2. Katie,
    I love love love the ever learning and teachable soul of your blog.
    Thank you. It’s easier for me to read what you post, knowing that you are not stuck in your own yesterdays.
    All of the best to you,

  3. Where is the best place to buy herbs (especially on a budget)? Also, any good books that you recommend on using herbs?

    1. Hi Jen,

      Here at KS we recommend Mountain Rose Herbs, especially for hard-to-find items: (aff link)

      I’d start with any of Rosemary Gladstar’s books: (aff link)

      Even in my smallish town I have an apothecary store with bulk herbs, so you might check around 🙂

  4. I have been using herbs for over 40 years and have been to the doctor under 5 times in that duration. One that helps me if taken when a cold seems to be coming on, [must be then, not a full blown cold]………is Astragalus root (we buy it on Amazon)……it stops that feeling of a cold coming on within 2 or 3 ‘doses’ (bottle says 2 capsules at a time). Have not had a cold in 4 years since taking Astragalus when feeling a cold coming on.
    I don’t have a garden since leaving Montana, thus not able to grow many of my own herbs, but one of our family favorite herb company’s in capsule form is Nature’s Way. We also use Kyolic Garlic in capsule form. I treat herbs with respect, usually following suggestion on bottle.
    I have not tried essential oils since the herbs have worked so well for our family. Also, for bronchitis and lung help, we use Christopher’s original formula Lung and Bronchial, it is mild enough to open capsule and put in applesauce for children, have done 1/2 capsule when children were young (NOTE: says on bottle: do not use if pregnant or nursing.) When I began to learn about herb use, it was through Dr. Christopher’s writings, his formulas are excellent.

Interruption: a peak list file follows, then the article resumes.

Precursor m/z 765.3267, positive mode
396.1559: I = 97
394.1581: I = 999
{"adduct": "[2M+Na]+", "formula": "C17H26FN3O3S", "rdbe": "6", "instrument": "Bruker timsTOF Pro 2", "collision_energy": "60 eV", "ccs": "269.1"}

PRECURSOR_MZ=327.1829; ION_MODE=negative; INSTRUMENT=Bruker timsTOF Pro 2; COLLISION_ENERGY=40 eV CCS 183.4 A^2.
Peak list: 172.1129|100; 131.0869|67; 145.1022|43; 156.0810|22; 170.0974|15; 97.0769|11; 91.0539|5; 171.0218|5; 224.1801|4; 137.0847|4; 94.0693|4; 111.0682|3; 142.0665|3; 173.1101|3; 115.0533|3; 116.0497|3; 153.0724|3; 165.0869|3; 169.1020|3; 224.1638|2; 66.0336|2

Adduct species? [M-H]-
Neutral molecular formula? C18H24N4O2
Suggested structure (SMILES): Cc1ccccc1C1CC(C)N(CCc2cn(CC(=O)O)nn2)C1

Herbs usually work slow/steady to help the body do it’s healing, so I’ve found it can take longer than a medicine, which in my opinion is not doing much in the way of true healing anyway.
    I haven’t just used the herbs……I’ve spent years reading and studying what herbs help what part of the body. They must be respected…….there are medicinal herbs and healing herbs for different purposes and needs. I am very prayerful in using herbs as I believe God put them here for our use.
    And yes, we definitely go to the doctor when needed…… when I slipped on ice and broke my arm.

  5. “I think herbs are dumb.” That was the first sentence in the email that introduced this lovely guest post. To those who have been literally brought back from death by herbs . . . that statement diminishes credibility. Five stars for the post; one star for the unfortunate email.

    1. I take full responsibility for that one Tgreever – not Donielle’s fault I’m obstinate. 😉 It would have been more accurate to say, “I used to think herbs were beyond me.” I was trying to get people’s attention, what can I say? It’s a noisy social media world out there…thanks for the compliment on Donielle’s lovely post, and I’ll take my humble pie with a side of herbal tea. 🙂 Katie

  6. Great post! I love all of these simple, gentle remedies. I also am hesitant to use some of the stronger natural remedies on my kids, but these are easy to incorporate and more in tune with my comfort level.

    Mullein and elderberry are intriguing for the winter cold/flu season. Maybe we’ll have to try those. We already do lots of garlic. (And honey and minced raw garlic is a favorite among my kids? I don’t know why. 🙂 )